Round Six: Terrance Mitchell, DB Oregon. Mitchell’s stock dropped at the draft combine when he ran a 4.69 40-yard dash time. Mitchell is a little undersized at 5’11 but makes up for it with impressive ball skills and instincts. Mitchell stared 38 games for the Ducks and played in high-profile games against the best receivers the Pac-12 had to offer. Mitchell had five interceptions last season as a season-long starter. Mitchell’s excels in press coverage and knows how to use his hands and body in coverage. Mitchell is a playmaker who will also be a valuable contributor on special teams.
Round Seven: Michael Sam, DE Missouri. Sam was the story of the day for about a week when he came out, making him the first openly gay player to take the field in the NFL. However, the story didn’t do anything to his draft stock and he has been forgotten amidst all the draft hoopla. Sam would be a fantastic bargain here as the Chargers are woefully thin all across the defensive line. Like Te’o the year before him, San Diego will provide shelter from the harsh media scrutiny of other NFL cities and allow Sam to thrive.
The Chargers most likely won’t have a seventh round pick. I expect the seventh round pick to be used in a trade up scenario or in the Blackmon trade. Similarly, a team like the Ravens or Steelers will take Sam in an earlier round. However, he will be a late day three pick if he gets chosen at all. If he’s there the Chargers will take him but if he’s gone and the pick is not traded the Chargers will more than likely stash a quarterback like they did last season with Brad Sorensen.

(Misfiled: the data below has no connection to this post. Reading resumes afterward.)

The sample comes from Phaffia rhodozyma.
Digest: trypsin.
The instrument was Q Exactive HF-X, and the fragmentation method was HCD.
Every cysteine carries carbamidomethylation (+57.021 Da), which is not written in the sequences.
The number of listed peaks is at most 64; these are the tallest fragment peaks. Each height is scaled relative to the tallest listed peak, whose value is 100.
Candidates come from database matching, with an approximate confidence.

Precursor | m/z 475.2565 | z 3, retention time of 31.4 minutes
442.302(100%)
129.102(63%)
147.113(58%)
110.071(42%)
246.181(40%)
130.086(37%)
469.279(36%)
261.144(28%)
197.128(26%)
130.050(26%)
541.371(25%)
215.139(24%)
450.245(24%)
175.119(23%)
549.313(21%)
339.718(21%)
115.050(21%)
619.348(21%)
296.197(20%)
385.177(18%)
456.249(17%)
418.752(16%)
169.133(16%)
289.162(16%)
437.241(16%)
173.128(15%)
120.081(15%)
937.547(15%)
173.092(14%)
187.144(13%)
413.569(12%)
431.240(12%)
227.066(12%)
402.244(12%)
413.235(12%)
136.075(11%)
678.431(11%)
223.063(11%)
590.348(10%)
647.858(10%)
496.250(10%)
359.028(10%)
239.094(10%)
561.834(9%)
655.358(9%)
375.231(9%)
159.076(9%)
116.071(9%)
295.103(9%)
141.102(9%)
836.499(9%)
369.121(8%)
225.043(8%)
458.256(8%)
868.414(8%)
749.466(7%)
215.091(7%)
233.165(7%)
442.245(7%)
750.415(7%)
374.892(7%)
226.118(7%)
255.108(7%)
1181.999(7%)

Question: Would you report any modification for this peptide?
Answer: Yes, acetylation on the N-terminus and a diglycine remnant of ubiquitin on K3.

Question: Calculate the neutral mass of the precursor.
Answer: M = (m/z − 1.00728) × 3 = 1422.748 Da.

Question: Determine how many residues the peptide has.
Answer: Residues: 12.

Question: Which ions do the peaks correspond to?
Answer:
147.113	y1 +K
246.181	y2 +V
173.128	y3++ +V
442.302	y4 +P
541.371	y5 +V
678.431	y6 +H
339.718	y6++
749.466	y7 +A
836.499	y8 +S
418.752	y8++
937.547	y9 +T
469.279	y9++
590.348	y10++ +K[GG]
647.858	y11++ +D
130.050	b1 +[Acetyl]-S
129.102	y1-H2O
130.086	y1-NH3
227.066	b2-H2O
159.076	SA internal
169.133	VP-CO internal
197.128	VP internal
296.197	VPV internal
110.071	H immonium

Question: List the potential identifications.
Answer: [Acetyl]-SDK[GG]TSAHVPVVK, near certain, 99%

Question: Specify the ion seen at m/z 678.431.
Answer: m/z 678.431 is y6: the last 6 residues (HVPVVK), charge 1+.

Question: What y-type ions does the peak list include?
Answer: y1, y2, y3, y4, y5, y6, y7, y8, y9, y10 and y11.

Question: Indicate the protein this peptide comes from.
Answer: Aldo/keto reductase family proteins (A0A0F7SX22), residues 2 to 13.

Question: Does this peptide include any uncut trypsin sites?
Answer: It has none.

I only took one defensive back because the Chargers will also gain the services of defensive back Stevie Williams, who was chosen with a fifth round pick in last season’s draft. Williams missed all season with a torn pectoral muscle.
The (mostly) unintentional coupling of past teammates will only serve to improve team chemistry and provide a mentor-like relationship in the cases of Fluker and Kouandjio; Te’o and Nix. The team adds valued speed with Blackmon and Thomas and the defense gets much-needed depth with a handful of blue chip prospects.
What do you think Boltfam?
The Greg One
This is the time of year all the prognosticators and talking heads start rolling out their mock drafts. Opinions on where the Chargers should draft will vary from fan to fan, from pundit to pundit. Would love to get some discussion going here on your thoughts on where Tom Telesco should focus.
Should he draft a Corner Back? A good argument could be made. Returning we have Shareece Wright, who I think has a bright future. Also returning are Richard Marshall, Marcus Gilchrist (who split time between CB and SS), Marcus Cromartie and Crezdon Butler. Steve Williams, who missed his rookie season should compete for a starting spot. The team was very high on him going into the draft last year. If you look at headcount and talent, the talent is there barring injury.